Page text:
- Suppose you and I agree that we will have some kind of mutually profitable transaction. I supply something you need, and you pay me for that product, at an agreed upon price.
- We continue this agreement, with your money and my product exchanging hands.
- Then, suppose, I use a part of the money that you pay to me for my product, to bomb the living daylights out of you.
- This coming to pass, should our original agreement still hold?
Sunday, February 26, 2012
Now here’s a conundrum:
(Note that the initial agreement between us was purely economic in nature, and made no mention of bombs between us, or anybody else.)
The Telegraph, Calcutta, reports today that US Congress representatives from the largest rice-growing states in the USA are “on the warpath, asking Iraq to resume buying long-grain rice from their country, instead of from India.” Texas Congressman Ted Poe has said that “‘We would think they would consider the US in trade since we spent billions of dollars not only to liberate their country, but to rebuild their infrastructure.’ ”
There has been a 77% drop in sales of rice from the US to Iraq over 2010-2011, though “‘not long ago, Iraq represented the largest market for US rice.’ ” Baghdad has apparently not bought rice from the US since late 2010. “Iraq’s trade ministry has said that much of the shift is a function of the Iraqi public preferring India’s basmati rice, which the US doesn't produce.”
Basmati rice is originally from India, where there are references to it in ancient textual sources and folklore traditions. In 1997, the US Patents and Trademark Office gave RiceTec (a TNC) patent rights on basmati rice. RiceTec’s cross-bred strain, called basmati 687, was awarded a patent for “Basmati Rice Lines and Grains”, marking the possibility that company could stop others from growing basmati in the future. The US has grown, sold and exported a massive amount of RiceTec basmati since the late 1990s. This sort of behavior is called biopiracy.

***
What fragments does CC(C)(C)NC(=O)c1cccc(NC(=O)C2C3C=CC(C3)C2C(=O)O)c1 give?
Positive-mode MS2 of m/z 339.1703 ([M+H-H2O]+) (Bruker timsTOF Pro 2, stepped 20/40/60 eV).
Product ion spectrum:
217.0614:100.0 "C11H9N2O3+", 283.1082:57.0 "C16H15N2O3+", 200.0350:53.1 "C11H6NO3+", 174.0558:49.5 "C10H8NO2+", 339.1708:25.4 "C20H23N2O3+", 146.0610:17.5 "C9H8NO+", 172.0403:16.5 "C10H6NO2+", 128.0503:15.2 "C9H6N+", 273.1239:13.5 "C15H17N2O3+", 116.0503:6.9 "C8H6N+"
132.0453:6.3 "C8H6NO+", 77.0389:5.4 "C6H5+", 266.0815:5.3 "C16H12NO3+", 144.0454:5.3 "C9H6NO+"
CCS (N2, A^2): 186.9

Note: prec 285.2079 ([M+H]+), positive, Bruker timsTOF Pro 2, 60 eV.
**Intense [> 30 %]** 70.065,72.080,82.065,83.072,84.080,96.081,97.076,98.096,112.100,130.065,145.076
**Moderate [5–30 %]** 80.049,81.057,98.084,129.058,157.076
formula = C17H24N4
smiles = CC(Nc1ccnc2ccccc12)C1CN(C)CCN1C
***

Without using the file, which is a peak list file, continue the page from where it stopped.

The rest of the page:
Living in India, I’m not so thrilled at Indian basmati being exported to Iraq, or anywhere else, simply because this has implications on availability and price within the country. But in this case, they’re welcome to my rice, even if it inconveniences me. Because if I was Iraqi, I’d probably rather give my money to the lost city of Atlantis than to the United States, in the cases where that would be possible.
The article also says that the Indian rice works out cheaper than its US cousin, because “Iraq has stringent requirements on the grain (…) increasing risk to shippers, causing them to hedge uncertainty with price premiums.”
Therefore, upto a quite short while ago, Iraq was buying more expensive, biopirated grains from the US, and getting bombed by them. And now, US business interests are “upset” because they have stopped.
I’m getting visions of this overgrown baby in diapers throwing a world-scale tantrum.